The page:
The Fox by Frederick Forsyth

last updated: 9 February 2019 (approximate reading time: 5 minutes; 879 words)

Like most recent Frederick Forsyth books, the story in The Fox is very current and is very much driven by/a reaction to recent events (such as the Salisbury Novichok poisonings).

Forsyth reflects that the West currently does not face a single threat, but rather a range. In The Fox three threats to global security are identified as:

  • Russia
  • Iran, and
  • North Korea

If you like Forsyth novels, you’ll probably like The Fox. If you don’t, you likely won’t. If you’ve never read Forsyth, start with The Day of the Jackal—it’s a better book and even though it was first published in 1971, it stands the test of time.

That isn’t to say that you should ignore The Fox. Quite the contrary—it is a good book—however, The Day of the Jackal is better.

Style

Stylistically, this is a typical Forsyth book: it’s short on dialog and long on detail. It is then written in a detached, matter of fact journalistic style. There is no sensation—Forsyth rarely lets his opinion intrude. Instead, he tells the tale in a calm, dispassionate matter, mostly allowing the reader decide for themselves what conclusions to draw.

Forsyth has a reputation for his research and The Fox is no different. It is obvious that there is extensive and detailed research behind this novel. This research is then used as the building blocks on which the fiction hangs. But, as you will know if you’ve read any of Forsyth’s other novels, the book doesn’t read like fiction. Instead, it appears to simply be a (highly skilled) journalistic retelling of facts.

Cyber

The Fox is Forsyth’s first venture into the world of cyber and this is where things start to get tough…

For a novel, cyber is, shall we say, less than interesting. One person sitting at a desk, tapping keys, and looking at a screen doesn’t really grip the reader. While Forsyth’s portrayal of the teenage hacker Luke Jennings, the eponymous Fox, is probably highly realistic, from a dramatic perspective the character is effectively a black box. What he does—in terms of his hacking exploits—is ghost in the machine stuff. Impressive things “just happen” and happen at a dramatically convenient moment in the narrative.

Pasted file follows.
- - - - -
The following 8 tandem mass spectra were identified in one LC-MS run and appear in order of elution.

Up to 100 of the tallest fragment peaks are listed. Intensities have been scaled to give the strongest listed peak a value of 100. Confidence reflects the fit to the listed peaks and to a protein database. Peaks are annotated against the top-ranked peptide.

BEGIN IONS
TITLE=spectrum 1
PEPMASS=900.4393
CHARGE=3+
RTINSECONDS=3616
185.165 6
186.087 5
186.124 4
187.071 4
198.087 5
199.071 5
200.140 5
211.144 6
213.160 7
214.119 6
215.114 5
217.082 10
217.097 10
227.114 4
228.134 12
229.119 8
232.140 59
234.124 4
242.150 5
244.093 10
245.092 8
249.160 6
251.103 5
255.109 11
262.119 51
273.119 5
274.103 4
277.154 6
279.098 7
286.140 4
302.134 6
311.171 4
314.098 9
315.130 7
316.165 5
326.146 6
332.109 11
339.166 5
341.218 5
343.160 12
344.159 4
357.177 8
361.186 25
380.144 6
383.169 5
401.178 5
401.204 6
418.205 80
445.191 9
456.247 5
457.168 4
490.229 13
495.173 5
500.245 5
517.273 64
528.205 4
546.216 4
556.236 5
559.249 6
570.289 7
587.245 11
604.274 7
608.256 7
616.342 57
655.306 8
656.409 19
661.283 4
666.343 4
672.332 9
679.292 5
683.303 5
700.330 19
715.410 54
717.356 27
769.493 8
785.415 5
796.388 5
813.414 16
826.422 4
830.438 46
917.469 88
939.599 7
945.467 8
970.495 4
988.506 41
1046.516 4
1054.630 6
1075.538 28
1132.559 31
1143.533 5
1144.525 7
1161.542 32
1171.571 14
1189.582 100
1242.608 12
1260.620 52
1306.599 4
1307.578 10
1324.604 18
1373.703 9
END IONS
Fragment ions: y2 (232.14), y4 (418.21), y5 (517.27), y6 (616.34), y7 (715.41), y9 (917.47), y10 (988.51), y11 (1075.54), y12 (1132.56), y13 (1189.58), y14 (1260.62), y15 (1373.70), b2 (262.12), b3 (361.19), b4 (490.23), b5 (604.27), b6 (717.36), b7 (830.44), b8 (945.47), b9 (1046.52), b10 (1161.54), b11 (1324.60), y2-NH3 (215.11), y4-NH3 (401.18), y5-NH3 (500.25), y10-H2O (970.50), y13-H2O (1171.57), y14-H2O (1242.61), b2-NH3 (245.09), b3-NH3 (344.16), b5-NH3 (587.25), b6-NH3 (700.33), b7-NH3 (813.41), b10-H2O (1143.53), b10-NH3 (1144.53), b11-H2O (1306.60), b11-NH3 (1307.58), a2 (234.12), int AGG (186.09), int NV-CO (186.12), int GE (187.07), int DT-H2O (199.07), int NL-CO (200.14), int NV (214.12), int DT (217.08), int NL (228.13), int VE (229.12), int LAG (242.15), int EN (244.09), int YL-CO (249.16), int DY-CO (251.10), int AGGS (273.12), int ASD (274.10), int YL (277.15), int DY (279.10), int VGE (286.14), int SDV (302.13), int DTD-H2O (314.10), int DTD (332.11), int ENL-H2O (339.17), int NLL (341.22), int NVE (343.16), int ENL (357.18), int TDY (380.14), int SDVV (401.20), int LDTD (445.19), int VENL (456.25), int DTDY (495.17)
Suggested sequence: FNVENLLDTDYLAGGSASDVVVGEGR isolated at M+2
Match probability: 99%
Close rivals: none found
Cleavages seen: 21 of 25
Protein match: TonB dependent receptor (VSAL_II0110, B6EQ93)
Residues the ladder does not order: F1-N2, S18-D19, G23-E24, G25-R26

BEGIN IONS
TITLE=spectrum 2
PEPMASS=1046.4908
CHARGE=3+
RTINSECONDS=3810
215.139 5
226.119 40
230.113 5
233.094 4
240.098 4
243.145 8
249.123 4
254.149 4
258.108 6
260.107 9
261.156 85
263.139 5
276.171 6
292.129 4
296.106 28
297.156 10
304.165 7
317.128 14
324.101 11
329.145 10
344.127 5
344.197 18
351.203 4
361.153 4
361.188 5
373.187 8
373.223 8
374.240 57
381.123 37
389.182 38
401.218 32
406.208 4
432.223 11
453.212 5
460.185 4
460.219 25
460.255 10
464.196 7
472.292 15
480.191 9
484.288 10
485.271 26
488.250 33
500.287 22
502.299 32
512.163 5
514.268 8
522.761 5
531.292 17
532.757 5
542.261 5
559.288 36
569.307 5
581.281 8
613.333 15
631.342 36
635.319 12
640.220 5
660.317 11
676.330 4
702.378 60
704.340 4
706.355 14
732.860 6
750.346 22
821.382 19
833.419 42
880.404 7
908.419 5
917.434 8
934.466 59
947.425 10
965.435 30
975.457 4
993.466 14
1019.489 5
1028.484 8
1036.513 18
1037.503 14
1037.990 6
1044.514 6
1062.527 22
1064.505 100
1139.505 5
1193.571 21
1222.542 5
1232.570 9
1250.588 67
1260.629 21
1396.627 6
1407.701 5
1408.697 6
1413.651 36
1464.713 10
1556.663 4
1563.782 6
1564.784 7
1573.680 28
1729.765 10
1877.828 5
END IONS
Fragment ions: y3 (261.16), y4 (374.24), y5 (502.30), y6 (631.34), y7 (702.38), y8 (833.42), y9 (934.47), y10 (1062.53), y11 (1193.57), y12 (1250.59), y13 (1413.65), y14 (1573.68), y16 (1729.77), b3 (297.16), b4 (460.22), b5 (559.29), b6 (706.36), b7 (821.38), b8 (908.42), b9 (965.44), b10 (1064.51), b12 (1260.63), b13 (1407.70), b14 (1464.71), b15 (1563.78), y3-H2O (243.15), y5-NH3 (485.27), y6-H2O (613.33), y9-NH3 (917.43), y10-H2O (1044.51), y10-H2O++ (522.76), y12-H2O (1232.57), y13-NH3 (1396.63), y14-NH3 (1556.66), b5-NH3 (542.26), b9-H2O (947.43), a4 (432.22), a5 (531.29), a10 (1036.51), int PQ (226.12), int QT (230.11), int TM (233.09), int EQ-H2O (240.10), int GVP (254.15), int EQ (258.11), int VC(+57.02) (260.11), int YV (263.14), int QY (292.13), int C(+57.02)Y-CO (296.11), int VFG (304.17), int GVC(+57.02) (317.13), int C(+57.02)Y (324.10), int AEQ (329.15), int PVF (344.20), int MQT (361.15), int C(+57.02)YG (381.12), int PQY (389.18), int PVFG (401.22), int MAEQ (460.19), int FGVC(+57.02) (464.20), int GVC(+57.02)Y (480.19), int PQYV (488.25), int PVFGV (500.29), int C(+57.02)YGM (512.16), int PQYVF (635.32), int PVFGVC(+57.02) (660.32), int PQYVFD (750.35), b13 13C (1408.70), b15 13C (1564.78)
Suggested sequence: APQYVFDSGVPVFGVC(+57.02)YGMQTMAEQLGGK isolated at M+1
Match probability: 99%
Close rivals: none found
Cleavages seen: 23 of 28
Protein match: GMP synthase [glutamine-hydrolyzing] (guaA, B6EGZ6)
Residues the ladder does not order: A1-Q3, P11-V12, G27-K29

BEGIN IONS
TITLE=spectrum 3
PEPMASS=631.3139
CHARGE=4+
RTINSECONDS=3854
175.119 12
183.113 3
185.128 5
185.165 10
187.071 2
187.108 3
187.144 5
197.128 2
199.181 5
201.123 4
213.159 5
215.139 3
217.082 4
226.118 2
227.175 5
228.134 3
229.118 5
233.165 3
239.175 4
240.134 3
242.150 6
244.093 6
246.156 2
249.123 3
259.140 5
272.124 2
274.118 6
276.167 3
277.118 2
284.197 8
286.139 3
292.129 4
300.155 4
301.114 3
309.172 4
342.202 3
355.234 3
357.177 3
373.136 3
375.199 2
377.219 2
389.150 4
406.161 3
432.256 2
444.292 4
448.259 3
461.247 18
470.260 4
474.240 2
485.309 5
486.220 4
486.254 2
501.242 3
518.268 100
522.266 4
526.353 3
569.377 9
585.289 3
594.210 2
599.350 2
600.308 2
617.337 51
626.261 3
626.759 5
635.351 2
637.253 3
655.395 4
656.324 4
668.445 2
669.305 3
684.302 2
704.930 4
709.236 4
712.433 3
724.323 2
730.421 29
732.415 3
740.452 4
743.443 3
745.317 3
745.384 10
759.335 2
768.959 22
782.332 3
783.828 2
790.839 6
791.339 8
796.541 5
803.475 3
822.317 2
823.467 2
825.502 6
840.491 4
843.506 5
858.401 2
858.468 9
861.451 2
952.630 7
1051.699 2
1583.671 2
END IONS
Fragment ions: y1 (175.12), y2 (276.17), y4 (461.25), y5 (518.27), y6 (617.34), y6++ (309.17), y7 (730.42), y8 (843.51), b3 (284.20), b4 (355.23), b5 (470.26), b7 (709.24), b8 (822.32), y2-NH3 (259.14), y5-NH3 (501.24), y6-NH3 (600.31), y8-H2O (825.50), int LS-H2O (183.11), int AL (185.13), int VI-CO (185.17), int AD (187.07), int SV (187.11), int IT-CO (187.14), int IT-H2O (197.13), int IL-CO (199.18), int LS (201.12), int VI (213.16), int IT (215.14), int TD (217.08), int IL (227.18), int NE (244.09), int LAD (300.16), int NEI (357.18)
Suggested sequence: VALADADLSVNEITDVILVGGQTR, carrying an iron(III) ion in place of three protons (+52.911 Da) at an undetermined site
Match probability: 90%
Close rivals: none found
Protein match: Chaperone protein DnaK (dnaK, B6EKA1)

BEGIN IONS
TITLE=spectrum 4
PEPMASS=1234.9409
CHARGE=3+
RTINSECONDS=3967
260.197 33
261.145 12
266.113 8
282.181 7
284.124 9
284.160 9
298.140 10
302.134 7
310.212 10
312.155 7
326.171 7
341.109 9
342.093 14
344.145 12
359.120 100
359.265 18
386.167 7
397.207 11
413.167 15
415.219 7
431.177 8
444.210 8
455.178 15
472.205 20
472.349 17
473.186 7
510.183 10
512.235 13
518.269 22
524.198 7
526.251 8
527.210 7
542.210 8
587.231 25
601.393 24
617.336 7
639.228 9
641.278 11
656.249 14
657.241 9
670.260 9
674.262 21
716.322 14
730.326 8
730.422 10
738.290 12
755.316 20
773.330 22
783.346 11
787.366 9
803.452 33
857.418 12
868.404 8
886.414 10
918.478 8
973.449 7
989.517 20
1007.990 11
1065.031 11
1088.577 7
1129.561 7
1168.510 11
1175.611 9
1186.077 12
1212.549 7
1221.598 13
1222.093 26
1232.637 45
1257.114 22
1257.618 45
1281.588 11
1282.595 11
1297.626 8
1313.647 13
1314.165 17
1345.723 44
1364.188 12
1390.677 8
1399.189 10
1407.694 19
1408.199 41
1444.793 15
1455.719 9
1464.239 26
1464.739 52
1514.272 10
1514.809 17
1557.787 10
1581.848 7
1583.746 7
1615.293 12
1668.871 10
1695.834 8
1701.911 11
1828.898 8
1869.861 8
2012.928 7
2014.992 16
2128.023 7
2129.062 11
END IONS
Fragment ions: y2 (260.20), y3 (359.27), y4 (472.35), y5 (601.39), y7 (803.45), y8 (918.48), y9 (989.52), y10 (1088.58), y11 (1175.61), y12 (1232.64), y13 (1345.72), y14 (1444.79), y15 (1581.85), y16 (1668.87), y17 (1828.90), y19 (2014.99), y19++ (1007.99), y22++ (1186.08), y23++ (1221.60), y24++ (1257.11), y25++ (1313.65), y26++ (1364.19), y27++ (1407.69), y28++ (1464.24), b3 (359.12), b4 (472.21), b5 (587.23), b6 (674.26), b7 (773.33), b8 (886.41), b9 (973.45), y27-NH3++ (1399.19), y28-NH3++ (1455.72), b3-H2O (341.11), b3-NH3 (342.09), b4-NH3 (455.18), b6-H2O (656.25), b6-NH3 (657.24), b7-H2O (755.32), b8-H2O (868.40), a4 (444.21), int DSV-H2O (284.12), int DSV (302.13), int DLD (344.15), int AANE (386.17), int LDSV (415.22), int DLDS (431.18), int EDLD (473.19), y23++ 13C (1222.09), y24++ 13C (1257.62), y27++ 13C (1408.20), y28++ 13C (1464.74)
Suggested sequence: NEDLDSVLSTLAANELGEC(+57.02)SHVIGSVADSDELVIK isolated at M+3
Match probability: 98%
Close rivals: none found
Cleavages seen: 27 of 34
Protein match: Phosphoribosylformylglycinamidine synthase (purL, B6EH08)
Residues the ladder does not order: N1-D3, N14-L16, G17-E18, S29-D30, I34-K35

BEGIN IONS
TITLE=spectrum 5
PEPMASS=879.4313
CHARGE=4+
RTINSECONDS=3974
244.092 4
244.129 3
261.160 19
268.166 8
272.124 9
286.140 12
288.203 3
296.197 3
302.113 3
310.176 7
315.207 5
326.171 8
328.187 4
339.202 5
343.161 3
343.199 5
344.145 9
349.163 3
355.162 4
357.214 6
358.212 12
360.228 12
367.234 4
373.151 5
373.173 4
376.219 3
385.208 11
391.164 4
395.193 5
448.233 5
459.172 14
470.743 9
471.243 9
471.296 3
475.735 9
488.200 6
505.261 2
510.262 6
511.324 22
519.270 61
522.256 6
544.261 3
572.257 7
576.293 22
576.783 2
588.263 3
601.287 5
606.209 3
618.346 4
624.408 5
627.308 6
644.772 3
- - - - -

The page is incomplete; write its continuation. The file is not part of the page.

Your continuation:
Further, the hacker is on the autism spectrum and is a highly withdrawn individual. So, from the start, it’s hard to portray this character as a rounded, three-dimensional individual. Instead, we have his perspective and his significance relayed through those close to him, primarily his mother and his handler.

The teenager is clearly a vulnerable individual who, because of his condition, can be easily upset. On one hand, he’s highly protected and is doing what he enjoys (hacking) while on the other he is regarded as a delicate machine and every surrounding character is keen not to break this machine. So as a character, for me, the Fox doesn’t really work—he’s not choosing to sacrifice anything of himself for the mission and it doesn’t feel that anything is at stake for him.

That’s not say that there is nothing at stake. Quite the contrary—there are foreign assassins trying to kill him. But his well-being is the responsibility of others and feels born out of concerns for the mission more than basic humanity. And while this is probably an accurate reflection of how the situation would play out if it were real, it creates a sense of a lack of humanity, which when contrasted with the inhumanity of the adversaries, is uncomfortable.

So What Does This Hacker Do?

The hacker—the Fox—undertakes a number of hacking missions. He’s given a target—a system to hack—and he hacks. Once he’s gained access to the target system, often managing to breach any air-gap, he then has a secondary mission (for instance, redirecting a warship to run aground).

The difficulty, from the story perspective, is that the hacker is given a series of missions without there being a coherent and over-arching mission. This isn’t a matter of stopping the man who wants to kill the President of France, but rather break something in Russia…OK, now break something in North Korea… Each adversary of the West is targeted.

And yes, he performs these missions well, but from a story perspective, it reads more like a grouped series of short stories rather than a novel. To be clear, there’s nothing wrong with having a grouped series of short stories—simply, I would have preferred a longer single-threaded story.

Also, with the teenage hacker being a withdrawn keyboard warrior, it is harder for the novel to have a central protagonist.

In many ways, the closest to a protagonist is the character of Sir Richard Dearlove who was Head of MI5 until his retirement. He’s a wily old spy master who, in his day, was in the field and took risks with his own safety. However, in the context of this novel, Dearlove is effectively playing several games of multidimensional chess with several players. Sure, he’s smart and resourceful…but this remote control battle makes a less gripping novel.

Should You Read?

As I said at the start, if you like Forsyth novels, you’ll like The Fox. However, if you like his novels, I suspect you’ll probably also find something slightly disappointing about The Fox…and fundamentally, to me, that’s because the story isn’t strong enough.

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